On March 14, students in thousands of schools walked out of class to commemorate the deaths of those killed in Parkland, Florida. Driven by a desire to show support for their fellow students, several schools here in the Archdiocese of Milwaukee creatively addressed the issue through a Catholic lens. With the support of teachers and administrators, students were empowered to respond to the tragedy in peaceful and prayerful ways.
Students at Dominican High School in Whitefish Bay, led by Campus Minister Nate Friday planned “Peace in Our Schools.” Since they can’t go to Florida, the DHS family comforted the students through prayer.
“Various members in our community have been shaken by yet another school shooting. Coupled with the inspirational courage shown by the students of Marjory Stoneman Douglas as they advocate for what they believe in, our community felt called to respond with one of the best tools that we, as a Sinsinawa Dominican school have: prayer,” said Friday.
Junior Margo Cushman said, “As a school of faith, it was important to bring God into the picture.” She and her fellow campus ministry members decided that “staying outside was not enough.”
The students designed a service that was held in multiple classrooms in order to create intimate settings for reflection and prayer. Students led the services, reading Scripture and petitions. Adult leaders read a reflection. All students then silently walked into the hallway, held hands in a continuous chain throughout the school and recited the Our Father. It was sophomore Ben Jelacic’s idea for the prayer chain. He thought it might be crazy but it was received enthusiastically. He believes faith should be involved in everyday life.
“The power of prayer is limitless. Every time we face a troubling situation in our neighborhood, country or our hallway that challenges us, or even something that rocks our very foundation, I hear the words of the Sinsinawa Dominicans founder, Fr. Samuel Mazzuchelli ring out, that we are called ‘To go where the work is great and difficult.’ We can serve, we can comfort, we can advocate and no matter how far away we are, we can always bring about change through prayer,” Friday said.
Catholic Memorial High School in Waukesha, under the guidance of President Donna Bembenek, designed “Leading With Our Faith.” Instead of walking out, the school took time for faith-based, community-building activities. Students were offered several ways to engage via praying the rosary, meditation, music, chalk drawings or writing encouraging cards to middle school students. The activities were designed by students to help others feel loved, appreciated and welcomed.
“They wanted to do something productive and positive,” Bembenek said.
Matt Bruce, a former Columbine High School student, spoke to the students about his experience in April 1999 and how it affected his faith journey.
“The kids were really engaged and found his message of love, engagement and support of one another so timely,” said Bembenek.
At St. Joan Antida High School in Milwaukee, students walked out in prayer. After a prayer service for victims of various school shootings and all victims of gun violence, the faculty and students processed around the eastside, making stops to call out the names of victims in litany. They ended at the school praying for peace.
“The students wanted to participate in the school walkout and we believed doing this in prayer best represented us as a school and faith community,” said Head of School Paul Gessner. School administration, the campus minister, teachers and students were involved in planning the experience.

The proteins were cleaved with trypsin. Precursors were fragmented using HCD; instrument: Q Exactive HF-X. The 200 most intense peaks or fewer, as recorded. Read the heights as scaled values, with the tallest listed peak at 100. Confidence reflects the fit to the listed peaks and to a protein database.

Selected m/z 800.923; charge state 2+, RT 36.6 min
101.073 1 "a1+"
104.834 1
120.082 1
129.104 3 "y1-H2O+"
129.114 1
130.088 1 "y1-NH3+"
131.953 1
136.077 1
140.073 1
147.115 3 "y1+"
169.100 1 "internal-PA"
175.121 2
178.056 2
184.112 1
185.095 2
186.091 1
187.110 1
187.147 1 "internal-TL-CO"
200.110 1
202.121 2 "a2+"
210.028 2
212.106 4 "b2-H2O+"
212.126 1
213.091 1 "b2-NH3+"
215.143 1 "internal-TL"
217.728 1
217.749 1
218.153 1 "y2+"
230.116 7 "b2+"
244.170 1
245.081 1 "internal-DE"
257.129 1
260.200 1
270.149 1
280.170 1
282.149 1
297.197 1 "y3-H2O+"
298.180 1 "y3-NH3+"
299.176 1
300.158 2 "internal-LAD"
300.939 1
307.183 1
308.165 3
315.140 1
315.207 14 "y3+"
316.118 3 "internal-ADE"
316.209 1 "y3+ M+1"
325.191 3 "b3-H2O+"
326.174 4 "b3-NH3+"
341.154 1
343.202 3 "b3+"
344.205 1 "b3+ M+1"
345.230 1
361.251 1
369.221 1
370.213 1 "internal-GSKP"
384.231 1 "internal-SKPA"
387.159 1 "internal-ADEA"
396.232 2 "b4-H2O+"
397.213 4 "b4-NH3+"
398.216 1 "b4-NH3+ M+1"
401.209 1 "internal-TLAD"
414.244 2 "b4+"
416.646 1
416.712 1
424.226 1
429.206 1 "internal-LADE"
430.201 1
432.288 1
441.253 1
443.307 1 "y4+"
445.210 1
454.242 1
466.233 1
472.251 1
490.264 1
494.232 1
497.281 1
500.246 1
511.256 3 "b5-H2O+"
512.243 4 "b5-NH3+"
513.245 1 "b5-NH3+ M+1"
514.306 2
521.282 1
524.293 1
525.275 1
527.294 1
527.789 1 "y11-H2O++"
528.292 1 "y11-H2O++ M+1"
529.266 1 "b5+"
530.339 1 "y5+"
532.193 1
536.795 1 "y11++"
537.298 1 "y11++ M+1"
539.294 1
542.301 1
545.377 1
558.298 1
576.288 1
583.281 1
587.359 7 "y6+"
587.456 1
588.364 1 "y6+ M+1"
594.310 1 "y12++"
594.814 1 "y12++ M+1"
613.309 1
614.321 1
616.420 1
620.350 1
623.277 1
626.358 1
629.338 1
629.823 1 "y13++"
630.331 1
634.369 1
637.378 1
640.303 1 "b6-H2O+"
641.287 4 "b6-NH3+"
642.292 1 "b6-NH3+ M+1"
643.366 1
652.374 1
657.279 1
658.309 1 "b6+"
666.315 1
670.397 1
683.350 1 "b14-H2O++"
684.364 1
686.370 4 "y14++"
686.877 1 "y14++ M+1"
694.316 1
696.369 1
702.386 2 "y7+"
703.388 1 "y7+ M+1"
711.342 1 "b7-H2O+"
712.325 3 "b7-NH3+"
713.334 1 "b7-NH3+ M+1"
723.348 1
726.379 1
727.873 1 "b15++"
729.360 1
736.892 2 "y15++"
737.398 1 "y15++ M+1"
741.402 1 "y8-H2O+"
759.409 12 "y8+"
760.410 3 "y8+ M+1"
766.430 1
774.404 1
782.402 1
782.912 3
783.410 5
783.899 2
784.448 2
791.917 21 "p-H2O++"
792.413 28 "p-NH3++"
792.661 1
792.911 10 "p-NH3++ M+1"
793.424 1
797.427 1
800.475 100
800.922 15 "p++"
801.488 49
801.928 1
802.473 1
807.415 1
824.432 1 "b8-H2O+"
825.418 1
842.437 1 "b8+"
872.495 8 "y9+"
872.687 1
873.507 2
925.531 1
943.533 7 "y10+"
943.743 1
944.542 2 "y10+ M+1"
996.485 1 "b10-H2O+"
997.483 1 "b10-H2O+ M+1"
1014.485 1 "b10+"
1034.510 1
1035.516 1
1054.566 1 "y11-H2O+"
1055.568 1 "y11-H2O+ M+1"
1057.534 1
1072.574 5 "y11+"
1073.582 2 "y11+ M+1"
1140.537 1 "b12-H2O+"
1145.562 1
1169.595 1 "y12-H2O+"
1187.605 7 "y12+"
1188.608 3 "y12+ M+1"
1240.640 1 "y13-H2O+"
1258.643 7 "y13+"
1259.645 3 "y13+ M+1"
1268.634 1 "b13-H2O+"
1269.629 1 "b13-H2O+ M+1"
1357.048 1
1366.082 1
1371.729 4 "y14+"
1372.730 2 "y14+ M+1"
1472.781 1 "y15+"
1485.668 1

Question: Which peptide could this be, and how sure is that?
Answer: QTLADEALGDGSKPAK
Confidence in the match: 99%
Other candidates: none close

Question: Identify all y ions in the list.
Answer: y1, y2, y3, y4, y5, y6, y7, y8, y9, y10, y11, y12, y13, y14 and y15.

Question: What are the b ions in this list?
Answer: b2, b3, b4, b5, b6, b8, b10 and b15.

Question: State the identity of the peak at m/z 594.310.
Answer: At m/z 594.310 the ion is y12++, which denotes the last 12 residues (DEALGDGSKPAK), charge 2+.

“We felt being an example of prayer and love was a direct challenge to the force of evil that exists in each of these school shootings. Calling on God to save us and bless those in need of healing is the only answer we have to face evil,” said Gessner.
In response to comments that prayer is not enough, Gessner said, “Prayer is action and is always enough because it leads us to the right course of action in our lives.”
The result was powerful. Some members of the neighborhood expressed support of their prayer and one joined the procession. Students stayed silent the entire time even as they walked past a group of protesters at a nearby school. Gessner noticed a sense of comfort and calm in the students that helped with the uncertainty many were experiencing.
It wasn’t only high schools that responded in a distinctly Catholic way.
St. Thomas Aquinas Academy, a K4 through eighth grade school within the Seton Catholic Schools network held a “Call for Peace” prayer service created and led by eighth-graders Noel Rubalcava, Mary Cvikel and Avary Hamilton. Students and families gathered at St. Veronica Parish for a 17-minute service to honor the victims with prayer, silence and bell ringing.
“The students also introduced the hashtag #Our17 that calls all students to show love and compassion to each other. On the playground, students signed their name in chalk as a symbol of solidarity and commitment to promoting peace, positivity and inclusivity,” said Gina Styer, communications manager for Seton Catholic Schools.
At St. Robert School in Shorewood, the names of the victims were read out at 2:21 p.m., the time of the Feb. 14 Parkland shooting, followed by silence and a prayer that they rest in peace. Several eighth-grade students were involved in the planning.
“Those who cause gun violence have serious issues that we as loving Christians need to find ways to resolve. This all starts with prayer and a deep sense of compassion to all those who mourn, those who suffer, those who are spiritually and emotionally wounded — they are all part of our Catholic family,” said Andy Brehm, middle school religion teacher.
In Burlington, at St. Mary School, elementary students participated in a prayer service for peace. Each grade shared a prayer centered around peace and building a better community.